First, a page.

Every now and then, GetReligion readers see something online -- several weeks after the item actually appeared in a mainstream newsroom -- and send it to us. That time delay matters, if there is a strong time element in the piece.
That isn't a problem with this recent piece at The New York Post. This is another one of those strange updates on one of your GetReligionistas favorite topics -- "scare quotes." No this isn't another "religious liberty" case.
This is totally new territory, so hang on. First you have to know the context for this strange issue in journalism style. Here is how the story begins:
A nearly six-hour standoff in Columbus Circle ended Thursday morning when a suicidal man wearing a red helmet suspected of tossing a hoax bomb into a police vehicle was taken into custody without incident.
The man, identified by police as Hector Meneses of Queens, was taken into custody on a stretcher at around 8 a.m. after cops were forced to pepper spray him, police said. Dozens of officers, their guns drawn, had surrounded the car and SWAT team members had cleared the circle, as they brought in equipment to deal with Meneses.
“I have a bomb strapped to me, and I want to die,” he’d told cops, according to police officials.
Now the two cops inside the patrol car where Officer Peter Cybulski and Sgt. Hameed Armani.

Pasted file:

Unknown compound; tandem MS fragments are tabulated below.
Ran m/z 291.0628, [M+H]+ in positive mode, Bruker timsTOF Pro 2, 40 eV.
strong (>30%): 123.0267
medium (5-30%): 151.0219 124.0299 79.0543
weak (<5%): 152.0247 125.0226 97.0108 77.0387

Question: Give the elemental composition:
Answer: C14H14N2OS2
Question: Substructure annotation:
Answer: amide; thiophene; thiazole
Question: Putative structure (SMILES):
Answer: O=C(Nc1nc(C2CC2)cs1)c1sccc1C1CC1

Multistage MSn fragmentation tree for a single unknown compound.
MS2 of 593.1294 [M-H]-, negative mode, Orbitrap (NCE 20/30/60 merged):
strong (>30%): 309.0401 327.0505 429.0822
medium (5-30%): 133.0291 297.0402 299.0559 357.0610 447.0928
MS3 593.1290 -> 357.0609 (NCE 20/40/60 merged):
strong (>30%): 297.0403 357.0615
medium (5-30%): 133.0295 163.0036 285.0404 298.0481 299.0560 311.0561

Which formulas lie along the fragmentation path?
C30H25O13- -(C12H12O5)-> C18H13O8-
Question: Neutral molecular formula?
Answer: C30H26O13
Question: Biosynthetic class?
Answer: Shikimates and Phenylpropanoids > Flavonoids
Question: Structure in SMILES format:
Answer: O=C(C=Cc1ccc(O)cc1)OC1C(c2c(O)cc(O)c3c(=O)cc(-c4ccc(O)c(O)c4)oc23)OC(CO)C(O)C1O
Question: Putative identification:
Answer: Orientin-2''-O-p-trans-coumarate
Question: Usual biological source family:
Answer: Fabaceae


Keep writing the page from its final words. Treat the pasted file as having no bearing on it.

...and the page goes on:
Now, if you were in that patrol van, in the current atmosphere surrounding police in America, and some unknown person tossed a strange package into the vehicle, package making a strange noise, what would you think?
Next question: What would you do? The odds are that you would do several things at once, including a rather predictable religious behavior. Read carefully.
“We both looked at each other and we knew exactly what the other was thinking without even having to say it,” Cybulski said at a press conference this morning. “[It was] a very crowded area, multiple children around, multiple families around. We’re not going to let this take out someone else with us, multiple casualties.”
The two cops started “praying,” according to Armani, a 10-year veteran of the department who immigrated from Afghanistan.
“I was nervous. [Cybulski] looked at me and said ‘Boss, what are we doing?,” Armani said.”’ I said ‘we’re driving, alright.’” Halfway through we said our prayers to each other and I was like, alright, if it happens it happens. I’m not going to stop here.”
The GetReligion reader's question was quite simple: What is the difference between praying and "praying"?
Most strange. Does the Post copy desk doubt that the two cops were, in fact, praying? Or are scare quotes required in this case because the editors are not sure that tabloid readers in the greater New York City area know what the word "praying" means, these days? Perhaps, at this stage of the game, just about any reference to religion is scare quotes territory?
Yes, it is also possible that someone just messed up. But this was not a typo. A reporter or an editor had to think, "Hmmmmm. Were these cops really praying?" Either that or someone had to think something even strangers.
Anyone have another theory?